A study at Southampton Children's Hospital has shown that therapy dogs have an overwhelmingly positive effect on young patients.
By Published on 16 May 2019
The study involved three handlers and five Golden Retrievers. The dogs assisted with nursing care and kept children company during potentially distressing procedures like blood-taking and radiology tests.
The first real evidence
And although there's plenty of anecdotal evidence about the effectiveness of therapy dogs, this study is the first piece of real hard evidence. The results were published in the British Journal of Nursing and dispelled many previous concerns about allowing dogs into hospitals, including behavioural and hygiene issues.
What's more, of the 200 staff and patients surveyed over the 12 months, not a single person raised any concerns about the dogs. In fact, everyone said that they thought the dogs should be used in hospitals across the UK.
Lyndsey Uglow is lead therapy dog handler at Southampton Children’s Hospital. She said:
"The results of this survey have confirmed that the initiation of a formal therapy dog service in an acute UK children’s hospital environment has been overwhelmingly positive and supported by patients, parents and staff.”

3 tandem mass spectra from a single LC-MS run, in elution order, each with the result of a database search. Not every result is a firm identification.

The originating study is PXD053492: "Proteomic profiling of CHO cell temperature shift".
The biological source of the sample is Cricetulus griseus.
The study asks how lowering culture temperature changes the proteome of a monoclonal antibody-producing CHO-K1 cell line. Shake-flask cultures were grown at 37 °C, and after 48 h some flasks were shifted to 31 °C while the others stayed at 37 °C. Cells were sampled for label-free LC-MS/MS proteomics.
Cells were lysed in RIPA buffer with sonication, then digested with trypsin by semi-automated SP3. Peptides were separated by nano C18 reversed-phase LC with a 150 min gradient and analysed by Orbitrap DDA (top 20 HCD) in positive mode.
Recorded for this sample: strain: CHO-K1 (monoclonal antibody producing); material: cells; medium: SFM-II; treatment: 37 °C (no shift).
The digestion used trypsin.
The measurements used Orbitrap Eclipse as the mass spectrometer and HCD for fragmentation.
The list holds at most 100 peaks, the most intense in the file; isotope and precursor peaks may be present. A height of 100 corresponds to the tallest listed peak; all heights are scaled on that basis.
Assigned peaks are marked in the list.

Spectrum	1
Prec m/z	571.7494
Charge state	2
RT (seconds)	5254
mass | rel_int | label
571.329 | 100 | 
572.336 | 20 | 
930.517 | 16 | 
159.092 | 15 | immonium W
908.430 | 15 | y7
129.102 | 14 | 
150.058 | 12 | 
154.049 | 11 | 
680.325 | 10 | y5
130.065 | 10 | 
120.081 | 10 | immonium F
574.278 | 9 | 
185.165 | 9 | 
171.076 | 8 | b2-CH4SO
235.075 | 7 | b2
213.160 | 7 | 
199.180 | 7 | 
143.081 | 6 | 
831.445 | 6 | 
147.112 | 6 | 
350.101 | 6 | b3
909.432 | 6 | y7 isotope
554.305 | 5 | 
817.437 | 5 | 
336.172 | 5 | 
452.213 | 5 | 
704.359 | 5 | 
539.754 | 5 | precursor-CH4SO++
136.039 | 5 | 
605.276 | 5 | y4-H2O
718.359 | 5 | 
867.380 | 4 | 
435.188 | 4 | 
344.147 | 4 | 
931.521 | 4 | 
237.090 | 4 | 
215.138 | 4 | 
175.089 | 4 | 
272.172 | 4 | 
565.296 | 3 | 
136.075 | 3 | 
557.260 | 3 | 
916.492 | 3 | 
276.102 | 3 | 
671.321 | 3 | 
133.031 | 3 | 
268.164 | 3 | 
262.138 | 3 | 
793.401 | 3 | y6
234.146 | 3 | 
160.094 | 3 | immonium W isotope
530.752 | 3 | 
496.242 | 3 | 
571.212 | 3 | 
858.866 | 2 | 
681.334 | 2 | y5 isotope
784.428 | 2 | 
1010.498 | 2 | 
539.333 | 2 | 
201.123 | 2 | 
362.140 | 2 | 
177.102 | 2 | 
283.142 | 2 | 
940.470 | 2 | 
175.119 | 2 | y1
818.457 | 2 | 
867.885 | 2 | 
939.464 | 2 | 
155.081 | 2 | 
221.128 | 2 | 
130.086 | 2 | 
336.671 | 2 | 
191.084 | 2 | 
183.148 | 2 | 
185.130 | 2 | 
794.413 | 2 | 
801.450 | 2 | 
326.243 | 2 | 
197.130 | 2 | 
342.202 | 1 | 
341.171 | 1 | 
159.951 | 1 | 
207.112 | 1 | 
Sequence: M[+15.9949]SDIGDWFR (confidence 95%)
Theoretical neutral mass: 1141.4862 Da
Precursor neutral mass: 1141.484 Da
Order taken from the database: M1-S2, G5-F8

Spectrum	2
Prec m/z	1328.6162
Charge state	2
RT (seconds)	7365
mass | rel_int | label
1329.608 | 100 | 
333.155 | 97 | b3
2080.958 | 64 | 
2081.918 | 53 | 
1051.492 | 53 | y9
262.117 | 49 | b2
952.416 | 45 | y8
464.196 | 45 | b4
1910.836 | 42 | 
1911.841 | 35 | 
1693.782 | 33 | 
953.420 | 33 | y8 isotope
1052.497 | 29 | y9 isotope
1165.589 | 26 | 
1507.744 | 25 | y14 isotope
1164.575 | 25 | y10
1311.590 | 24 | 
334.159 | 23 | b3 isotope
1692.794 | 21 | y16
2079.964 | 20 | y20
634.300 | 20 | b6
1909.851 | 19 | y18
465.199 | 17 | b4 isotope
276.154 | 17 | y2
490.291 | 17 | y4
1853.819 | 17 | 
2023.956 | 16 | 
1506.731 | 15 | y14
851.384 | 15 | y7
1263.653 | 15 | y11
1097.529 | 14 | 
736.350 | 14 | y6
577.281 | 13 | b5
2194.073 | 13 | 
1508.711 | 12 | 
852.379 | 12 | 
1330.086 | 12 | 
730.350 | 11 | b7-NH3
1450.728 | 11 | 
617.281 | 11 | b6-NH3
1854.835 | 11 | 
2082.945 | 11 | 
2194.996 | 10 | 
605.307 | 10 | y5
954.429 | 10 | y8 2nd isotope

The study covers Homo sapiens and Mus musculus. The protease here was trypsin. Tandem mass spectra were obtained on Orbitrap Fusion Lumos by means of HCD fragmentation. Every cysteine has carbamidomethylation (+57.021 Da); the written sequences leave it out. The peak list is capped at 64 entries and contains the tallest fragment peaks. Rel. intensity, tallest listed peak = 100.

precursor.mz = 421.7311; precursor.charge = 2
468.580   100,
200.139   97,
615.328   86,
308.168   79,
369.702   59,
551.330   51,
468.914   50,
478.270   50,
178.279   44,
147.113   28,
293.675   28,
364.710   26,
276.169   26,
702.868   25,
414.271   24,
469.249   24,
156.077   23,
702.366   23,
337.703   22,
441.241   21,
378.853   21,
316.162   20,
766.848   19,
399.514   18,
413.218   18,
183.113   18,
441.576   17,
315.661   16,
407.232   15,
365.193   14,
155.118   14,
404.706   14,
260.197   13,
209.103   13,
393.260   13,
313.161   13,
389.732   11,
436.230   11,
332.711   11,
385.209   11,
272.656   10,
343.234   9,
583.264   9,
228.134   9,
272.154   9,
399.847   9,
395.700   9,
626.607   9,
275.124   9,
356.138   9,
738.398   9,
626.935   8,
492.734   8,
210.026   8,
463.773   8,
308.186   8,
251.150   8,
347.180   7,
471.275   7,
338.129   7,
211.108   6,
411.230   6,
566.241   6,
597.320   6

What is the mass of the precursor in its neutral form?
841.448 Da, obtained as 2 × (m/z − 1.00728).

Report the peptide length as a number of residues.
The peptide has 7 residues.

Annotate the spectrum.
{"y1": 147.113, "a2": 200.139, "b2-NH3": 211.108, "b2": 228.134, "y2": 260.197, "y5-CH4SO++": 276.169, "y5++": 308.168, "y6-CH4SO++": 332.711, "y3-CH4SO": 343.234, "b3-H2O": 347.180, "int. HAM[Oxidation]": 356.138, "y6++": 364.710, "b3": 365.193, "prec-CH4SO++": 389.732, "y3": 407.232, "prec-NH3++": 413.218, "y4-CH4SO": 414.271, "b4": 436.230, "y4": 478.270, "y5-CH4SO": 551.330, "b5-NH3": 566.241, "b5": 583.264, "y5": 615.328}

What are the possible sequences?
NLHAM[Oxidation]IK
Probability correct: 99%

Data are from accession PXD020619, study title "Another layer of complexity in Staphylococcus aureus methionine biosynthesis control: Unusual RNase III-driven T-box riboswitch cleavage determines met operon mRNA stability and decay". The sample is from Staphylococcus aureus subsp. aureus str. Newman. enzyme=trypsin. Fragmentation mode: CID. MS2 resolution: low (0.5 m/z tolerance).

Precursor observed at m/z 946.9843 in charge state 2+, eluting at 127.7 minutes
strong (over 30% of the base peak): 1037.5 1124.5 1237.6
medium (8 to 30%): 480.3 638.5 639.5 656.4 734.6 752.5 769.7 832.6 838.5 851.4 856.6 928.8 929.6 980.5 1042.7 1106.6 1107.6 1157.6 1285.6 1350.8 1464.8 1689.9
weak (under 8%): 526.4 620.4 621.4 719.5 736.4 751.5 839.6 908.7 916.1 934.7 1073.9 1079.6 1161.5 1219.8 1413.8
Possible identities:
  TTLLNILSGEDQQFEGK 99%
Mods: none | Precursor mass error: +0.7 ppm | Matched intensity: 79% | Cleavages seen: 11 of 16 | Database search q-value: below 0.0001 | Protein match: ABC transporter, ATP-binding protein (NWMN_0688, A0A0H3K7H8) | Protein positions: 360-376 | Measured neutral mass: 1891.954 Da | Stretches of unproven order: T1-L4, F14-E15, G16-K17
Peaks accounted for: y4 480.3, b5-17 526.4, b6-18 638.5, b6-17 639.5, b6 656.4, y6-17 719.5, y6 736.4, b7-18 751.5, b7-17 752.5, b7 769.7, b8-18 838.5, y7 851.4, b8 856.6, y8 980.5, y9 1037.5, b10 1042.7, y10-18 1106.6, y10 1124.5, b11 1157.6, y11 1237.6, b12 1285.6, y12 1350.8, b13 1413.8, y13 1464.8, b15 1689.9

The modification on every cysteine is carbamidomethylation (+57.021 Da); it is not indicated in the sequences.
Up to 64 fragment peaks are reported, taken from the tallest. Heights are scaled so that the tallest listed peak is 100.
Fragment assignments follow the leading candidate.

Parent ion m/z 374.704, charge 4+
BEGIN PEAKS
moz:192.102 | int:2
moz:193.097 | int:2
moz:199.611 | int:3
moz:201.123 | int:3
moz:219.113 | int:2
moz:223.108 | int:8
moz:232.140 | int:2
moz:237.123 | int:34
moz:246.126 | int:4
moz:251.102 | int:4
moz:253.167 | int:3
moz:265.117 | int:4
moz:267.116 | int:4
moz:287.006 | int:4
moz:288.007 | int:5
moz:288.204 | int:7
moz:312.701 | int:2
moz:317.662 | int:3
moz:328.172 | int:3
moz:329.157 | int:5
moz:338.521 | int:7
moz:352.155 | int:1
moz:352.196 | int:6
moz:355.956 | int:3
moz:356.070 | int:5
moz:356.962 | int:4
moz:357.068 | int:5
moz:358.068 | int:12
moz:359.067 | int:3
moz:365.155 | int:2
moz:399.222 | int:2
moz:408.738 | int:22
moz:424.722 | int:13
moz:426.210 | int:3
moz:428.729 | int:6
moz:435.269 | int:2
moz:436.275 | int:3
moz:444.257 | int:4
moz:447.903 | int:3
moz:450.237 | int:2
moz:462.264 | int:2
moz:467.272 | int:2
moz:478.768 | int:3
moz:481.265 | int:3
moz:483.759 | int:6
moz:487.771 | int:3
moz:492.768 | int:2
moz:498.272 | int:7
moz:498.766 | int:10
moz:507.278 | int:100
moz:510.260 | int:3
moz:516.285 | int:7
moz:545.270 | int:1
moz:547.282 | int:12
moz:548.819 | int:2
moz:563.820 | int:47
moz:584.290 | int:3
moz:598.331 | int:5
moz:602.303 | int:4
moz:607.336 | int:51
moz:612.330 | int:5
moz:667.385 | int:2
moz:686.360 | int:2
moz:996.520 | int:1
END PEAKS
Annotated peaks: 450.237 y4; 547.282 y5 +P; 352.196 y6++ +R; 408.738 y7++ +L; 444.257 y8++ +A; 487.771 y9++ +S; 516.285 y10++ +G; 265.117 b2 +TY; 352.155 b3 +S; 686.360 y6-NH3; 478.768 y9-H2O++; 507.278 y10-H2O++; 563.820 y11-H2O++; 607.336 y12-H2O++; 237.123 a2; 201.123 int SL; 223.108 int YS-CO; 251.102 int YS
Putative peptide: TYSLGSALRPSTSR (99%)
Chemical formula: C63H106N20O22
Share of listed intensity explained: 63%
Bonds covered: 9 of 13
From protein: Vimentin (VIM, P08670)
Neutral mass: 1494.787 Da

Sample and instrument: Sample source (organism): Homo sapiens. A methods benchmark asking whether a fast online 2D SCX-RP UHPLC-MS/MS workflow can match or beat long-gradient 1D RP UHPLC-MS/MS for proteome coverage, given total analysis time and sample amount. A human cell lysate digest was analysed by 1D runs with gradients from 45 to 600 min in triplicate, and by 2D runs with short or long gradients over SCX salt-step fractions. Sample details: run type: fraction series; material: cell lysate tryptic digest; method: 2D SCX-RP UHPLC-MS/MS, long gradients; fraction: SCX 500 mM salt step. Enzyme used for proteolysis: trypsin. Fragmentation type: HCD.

"We understand a therapy dog visit would not be appropriate for every type of patient, however, where it is possible, the results of this study show that patients, staff and visitors enjoy the benefit of the human-animal bond when they see one of our dogs on the wards."
The same team of handlers and therapy dogs are now comforting children awaiting surgery. The results of this additional study won't be published until next year, but initial reports suggest that the children are responding positively to the dogs.
The science of petting a dog
Therapy dogs are becoming a common sight in many different settings, including care homes, schools, and even some workplaces.
And for very good reason.
A study at the University of Missouri found that petting a dog for as little as 15 minutes releases happy hormones like serotonin and oxytocin. It also reduces the levels of cortisol, a hormone which is directly related to elevated stress.